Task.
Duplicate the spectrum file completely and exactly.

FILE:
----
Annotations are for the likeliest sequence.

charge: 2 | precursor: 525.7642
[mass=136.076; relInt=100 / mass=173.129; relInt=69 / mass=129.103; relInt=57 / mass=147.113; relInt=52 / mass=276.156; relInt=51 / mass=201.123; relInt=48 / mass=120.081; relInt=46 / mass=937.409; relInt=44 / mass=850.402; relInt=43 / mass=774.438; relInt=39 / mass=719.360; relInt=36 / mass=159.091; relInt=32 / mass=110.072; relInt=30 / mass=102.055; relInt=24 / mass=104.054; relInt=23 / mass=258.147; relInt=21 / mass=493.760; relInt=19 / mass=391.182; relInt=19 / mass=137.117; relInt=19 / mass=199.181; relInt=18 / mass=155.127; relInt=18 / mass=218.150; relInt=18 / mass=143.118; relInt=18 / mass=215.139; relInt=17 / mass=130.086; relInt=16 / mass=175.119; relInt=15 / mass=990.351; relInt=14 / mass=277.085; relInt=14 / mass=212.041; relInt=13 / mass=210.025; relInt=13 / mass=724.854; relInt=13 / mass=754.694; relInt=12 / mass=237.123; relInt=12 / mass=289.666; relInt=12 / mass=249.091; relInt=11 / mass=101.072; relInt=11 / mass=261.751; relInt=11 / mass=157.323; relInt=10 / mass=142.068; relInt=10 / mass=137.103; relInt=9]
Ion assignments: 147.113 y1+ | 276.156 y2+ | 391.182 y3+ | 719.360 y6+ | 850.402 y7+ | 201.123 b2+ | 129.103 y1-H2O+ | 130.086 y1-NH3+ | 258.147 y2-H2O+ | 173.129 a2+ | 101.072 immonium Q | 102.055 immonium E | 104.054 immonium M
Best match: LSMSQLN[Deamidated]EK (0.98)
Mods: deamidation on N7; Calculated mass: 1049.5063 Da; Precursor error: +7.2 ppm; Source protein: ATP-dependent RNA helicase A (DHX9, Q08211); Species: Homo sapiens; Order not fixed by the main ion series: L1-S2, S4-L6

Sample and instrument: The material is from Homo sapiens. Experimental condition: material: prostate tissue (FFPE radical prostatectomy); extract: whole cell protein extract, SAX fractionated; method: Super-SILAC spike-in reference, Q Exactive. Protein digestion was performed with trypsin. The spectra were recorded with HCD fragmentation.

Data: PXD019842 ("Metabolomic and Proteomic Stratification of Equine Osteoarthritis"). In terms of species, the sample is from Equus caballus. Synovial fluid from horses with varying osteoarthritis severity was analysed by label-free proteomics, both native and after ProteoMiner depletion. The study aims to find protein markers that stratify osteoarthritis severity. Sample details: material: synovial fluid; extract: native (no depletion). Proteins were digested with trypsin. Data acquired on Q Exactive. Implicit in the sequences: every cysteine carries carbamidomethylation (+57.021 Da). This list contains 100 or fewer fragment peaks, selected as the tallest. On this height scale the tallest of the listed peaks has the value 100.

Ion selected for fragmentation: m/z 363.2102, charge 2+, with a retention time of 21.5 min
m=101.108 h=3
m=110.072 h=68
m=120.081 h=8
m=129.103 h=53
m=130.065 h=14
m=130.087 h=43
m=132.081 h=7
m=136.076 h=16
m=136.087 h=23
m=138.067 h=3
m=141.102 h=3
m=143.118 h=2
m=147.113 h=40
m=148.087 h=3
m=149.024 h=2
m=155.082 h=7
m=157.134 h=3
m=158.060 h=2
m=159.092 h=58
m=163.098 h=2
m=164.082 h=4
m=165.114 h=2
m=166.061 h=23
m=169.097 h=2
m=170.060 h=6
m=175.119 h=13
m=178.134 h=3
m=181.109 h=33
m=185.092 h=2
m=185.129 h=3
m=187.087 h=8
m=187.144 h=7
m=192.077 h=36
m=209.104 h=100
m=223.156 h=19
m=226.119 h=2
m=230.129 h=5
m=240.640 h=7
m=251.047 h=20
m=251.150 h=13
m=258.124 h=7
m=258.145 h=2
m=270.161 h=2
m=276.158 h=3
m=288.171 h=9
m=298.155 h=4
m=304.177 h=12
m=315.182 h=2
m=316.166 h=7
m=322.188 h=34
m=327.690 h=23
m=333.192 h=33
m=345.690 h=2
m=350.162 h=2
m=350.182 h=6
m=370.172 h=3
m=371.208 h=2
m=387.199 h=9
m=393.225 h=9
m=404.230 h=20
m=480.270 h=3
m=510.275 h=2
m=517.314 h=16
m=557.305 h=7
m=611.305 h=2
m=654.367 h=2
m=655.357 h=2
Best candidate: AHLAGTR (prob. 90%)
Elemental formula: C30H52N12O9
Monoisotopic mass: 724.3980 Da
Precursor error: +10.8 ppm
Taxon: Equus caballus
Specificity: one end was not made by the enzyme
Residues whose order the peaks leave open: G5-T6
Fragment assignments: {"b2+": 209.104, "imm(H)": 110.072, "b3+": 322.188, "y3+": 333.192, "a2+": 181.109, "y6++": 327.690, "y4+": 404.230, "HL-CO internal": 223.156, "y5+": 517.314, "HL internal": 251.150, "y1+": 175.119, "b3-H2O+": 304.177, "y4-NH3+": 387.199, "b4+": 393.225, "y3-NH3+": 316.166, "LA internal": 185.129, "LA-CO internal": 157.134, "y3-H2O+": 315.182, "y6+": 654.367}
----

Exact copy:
Annotations are for the likeliest sequence.

charge: 2 | precursor: 525.7642
[mass=136.076; relInt=100 / mass=173.129; relInt=69 / mass=129.103; relInt=57 / mass=147.113; relInt=52 / mass=276.156; relInt=51 / mass=201.123; relInt=48 / mass=120.081; relInt=46 / mass=937.409; relInt=44 / mass=850.402; relInt=43 / mass=774.438; relInt=39 / mass=719.360; relInt=36 / mass=159.091; relInt=32 / mass=110.072; relInt=30 / mass=102.055; relInt=24 / mass=104.054; relInt=23 / mass=258.147; relInt=21 / mass=493.760; relInt=19 / mass=391.182; relInt=19 / mass=137.117; relInt=19 / mass=199.181; relInt=18 / mass=155.127; relInt=18 / mass=218.150; relInt=18 / mass=143.118; relInt=18 / mass=215.139; relInt=17 / mass=130.086; relInt=16 / mass=175.119; relInt=15 / mass=990.351; relInt=14 / mass=277.085; relInt=14 / mass=212.041; relInt=13 / mass=210.025; relInt=13 / mass=724.854; relInt=13 / mass=754.694; relInt=12 / mass=237.123; relInt=12 / mass=289.666; relInt=12 / mass=249.091; relInt=11 / mass=101.072; relInt=11 / mass=261.751; relInt=11 / mass=157.323; relInt=10 / mass=142.068; relInt=10 / mass=137.103; relInt=9]
Ion assignments: 147.113 y1+ | 276.156 y2+ | 391.182 y3+ | 719.360 y6+ | 850.402 y7+ | 201.123 b2+ | 129.103 y1-H2O+ | 130.086 y1-NH3+ | 258.147 y2-H2O+ | 173.129 a2+ | 101.072 immonium Q | 102.055 immonium E | 104.054 immonium M
Best match: LSMSQLN[Deamidated]EK (0.98)
Mods: deamidation on N7; Calculated mass: 1049.5063 Da; Precursor error: +7.2 ppm; Source protein: ATP-dependent RNA helicase A (DHX9, Q08211); Species: Homo sapiens; Order not fixed by the main ion series: L1-S2, S4-L6

Sample and instrument: The material is from Homo sapiens. Experimental condition: material: prostate tissue (FFPE radical prostatectomy); extract: whole cell protein extract, SAX fractionated; method: Super-SILAC spike-in reference, Q Exactive. Protein digestion was performed with trypsin. The spectra were recorded with HCD fragmentation.

Data: PXD019842 ("Metabolomic and Proteomic Stratification of Equine Osteoarthritis"). In terms of species, the sample is from Equus caballus. Synovial fluid from horses with varying osteoarthritis severity was analysed by label-free proteomics, both native and after ProteoMiner depletion. The study aims to find protein markers that stratify osteoarthritis severity. Sample details: material: synovial fluid; extract: native (no depletion). Proteins were digested with trypsin. Data acquired on Q Exactive. Implicit in the sequences: every cysteine carries carbamidomethylation (+57.021 Da). This list contains 100 or fewer fragment peaks, selected as the tallest. On this height scale the tallest of the listed peaks has the value 100.

Ion selected for fragmentation: m/z 363.2102, charge 2+, with a retention time of 21.5 min
m=101.108 h=3
m=110.072 h=68
m=120.081 h=8
m=129.103 h=53
m=130.065 h=14
m=130.087 h=43
m=132.081 h=7
m=136.076 h=16
m=136.087 h=23
m=138.067 h=3
m=141.102 h=3
m=143.118 h=2
m=147.113 h=40
m=148.087 h=3
m=149.024 h=2
m=155.082 h=7
m=157.134 h=3
m=158.060 h=2
m=159.092 h=58
m=163.098 h=2
m=164.082 h=4
m=165.114 h=2
m=166.061 h=23
m=169.097 h=2
m=170.060 h=6
m=175.119 h=13
m=178.134 h=3
m=181.109 h=33
m=185.092 h=2
m=185.129 h=3
m=187.087 h=8
m=187.144 h=7
m=192.077 h=36
m=209.104 h=100
m=223.156 h=19
m=226.119 h=2
m=230.129 h=5
m=240.640 h=7
m=251.047 h=20
m=251.150 h=13
m=258.124 h=7
m=258.145 h=2
m=270.161 h=2
m=276.158 h=3
m=288.171 h=9
m=298.155 h=4
m=304.177 h=12
m=315.182 h=2
m=316.166 h=7
m=322.188 h=34
m=327.690 h=23
m=333.192 h=33
m=345.690 h=2
m=350.162 h=2
m=350.182 h=6
m=370.172 h=3
m=371.208 h=2
m=387.199 h=9
m=393.225 h=9
m=404.230 h=20
m=480.270 h=3
m=510.275 h=2
m=517.314 h=16
m=557.305 h=7
m=611.305 h=2
m=654.367 h=2
m=655.357 h=2
Best candidate: AHLAGTR (prob. 90%)
Elemental formula: C30H52N12O9
Monoisotopic mass: 724.3980 Da
Precursor error: +10.8 ppm
Taxon: Equus caballus
Specificity: one end was not made by the enzyme
Residues whose order the peaks leave open: G5-T6
Fragment assignments: {"b2+": 209.104, "imm(H)": 110.072, "b3+": 322.188, "y3+": 333.192, "a2+": 181.109, "y6++": 327.690, "y4+": 404.230, "HL-CO internal": 223.156, "y5+": 517.314, "HL internal": 251.150, "y1+": 175.119, "b3-H2O+": 304.177, "y4-NH3+": 387.199, "b4+": 393.225, "y3-NH3+": 316.166, "LA internal": 185.129, "LA-CO internal": 157.134, "y3-H2O+": 315.182, "y6+": 654.367}